More than a quarter of a century after the Seoul Olympic Games, stanozolol, the anabolic steroid that triggered Ben Johnson's positive test, was responsible for more doping cases in 2014 than any other single cause.
According to listings compiled by The Anti-Doping Database, a subscription-based information resource accessible here, stanozolol last year accounted for 22 athlete suspensions, compared to 15 attributable to methylhexaneamine, the second most common prohibited substance.
The fact that so many athletes continue plainly to resort to stanozolol 26 years after Johnson's highly-publicised fall from grace, having run a blistering 9.79 secs in the Olympic 100m final, might at first glance prompt one to despair about the capacity of anti-doping bodies to stamp out drug abuse in sport, even given today's sophisticated arsenal of counter-measures.
However, the 2014 total of stanozolol-related cases is actually the lowest since 2007, and is far below the year-earlier figure of 132 cases.
Of those 132, 96 were male and nearly 50 were weightlifters or powerlifters; a further 38 were track and field athletes with 25 of these from the single country of Turkey.
This was the year in which Turkey faced down a doping crisis, with more than 30 of the country's athletes suspended on a single August day by the Turkish Athletics Federation.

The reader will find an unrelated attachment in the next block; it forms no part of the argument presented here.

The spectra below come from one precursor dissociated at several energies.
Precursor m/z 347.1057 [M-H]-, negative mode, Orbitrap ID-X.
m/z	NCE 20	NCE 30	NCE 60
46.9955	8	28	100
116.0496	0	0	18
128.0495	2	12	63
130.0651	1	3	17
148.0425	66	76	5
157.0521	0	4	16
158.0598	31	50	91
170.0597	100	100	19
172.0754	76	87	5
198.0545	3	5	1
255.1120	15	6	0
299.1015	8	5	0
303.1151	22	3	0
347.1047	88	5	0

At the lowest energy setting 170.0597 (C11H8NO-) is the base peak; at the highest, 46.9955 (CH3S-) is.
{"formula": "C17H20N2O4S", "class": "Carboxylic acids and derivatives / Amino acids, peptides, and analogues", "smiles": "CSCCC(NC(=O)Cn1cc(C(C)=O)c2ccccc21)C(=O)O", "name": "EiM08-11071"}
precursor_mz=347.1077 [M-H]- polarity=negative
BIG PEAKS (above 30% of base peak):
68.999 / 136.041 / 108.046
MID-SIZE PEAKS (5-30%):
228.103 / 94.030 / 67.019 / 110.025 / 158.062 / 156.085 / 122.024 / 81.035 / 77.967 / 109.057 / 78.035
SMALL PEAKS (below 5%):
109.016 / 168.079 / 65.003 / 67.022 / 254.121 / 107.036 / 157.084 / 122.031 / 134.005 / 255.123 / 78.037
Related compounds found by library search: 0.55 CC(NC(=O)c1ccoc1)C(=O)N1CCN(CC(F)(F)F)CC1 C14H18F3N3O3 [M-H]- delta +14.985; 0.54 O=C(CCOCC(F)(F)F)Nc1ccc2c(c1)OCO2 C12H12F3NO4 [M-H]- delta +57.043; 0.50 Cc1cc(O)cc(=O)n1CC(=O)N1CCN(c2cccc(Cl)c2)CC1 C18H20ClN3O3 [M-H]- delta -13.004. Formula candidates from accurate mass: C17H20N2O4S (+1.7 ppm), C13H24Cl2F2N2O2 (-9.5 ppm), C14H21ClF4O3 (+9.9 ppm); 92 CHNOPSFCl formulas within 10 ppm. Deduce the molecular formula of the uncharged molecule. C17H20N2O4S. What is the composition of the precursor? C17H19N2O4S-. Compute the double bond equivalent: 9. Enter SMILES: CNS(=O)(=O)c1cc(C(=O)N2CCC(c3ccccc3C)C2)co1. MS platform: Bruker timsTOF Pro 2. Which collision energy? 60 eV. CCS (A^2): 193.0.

A substance called Dehydrochloromethyltestosterone was responsible for 10 suspensions in 2014, according to the database, as was methandienone.
As many as eight of these methandienone positives - 80 per cent - came from out-of-competition tests.
Among other reasons for cases last year, 14 were said to be down to an athlete's failure to provide whereabouts information.
There were 17 examples of cases linked to a non-disclosed substance.
Among other relatively well-known prohibited substances, eight cases were linked to clenbuterol in 2014, seven to nandrolone, six to erythropoietin (EPO), five to testosterone - of which three involved female athletes - one to human growth hormone and one to ephedrine.
No cases at all were explained by an athlete's elevated testosterone:epitestosterone ratio.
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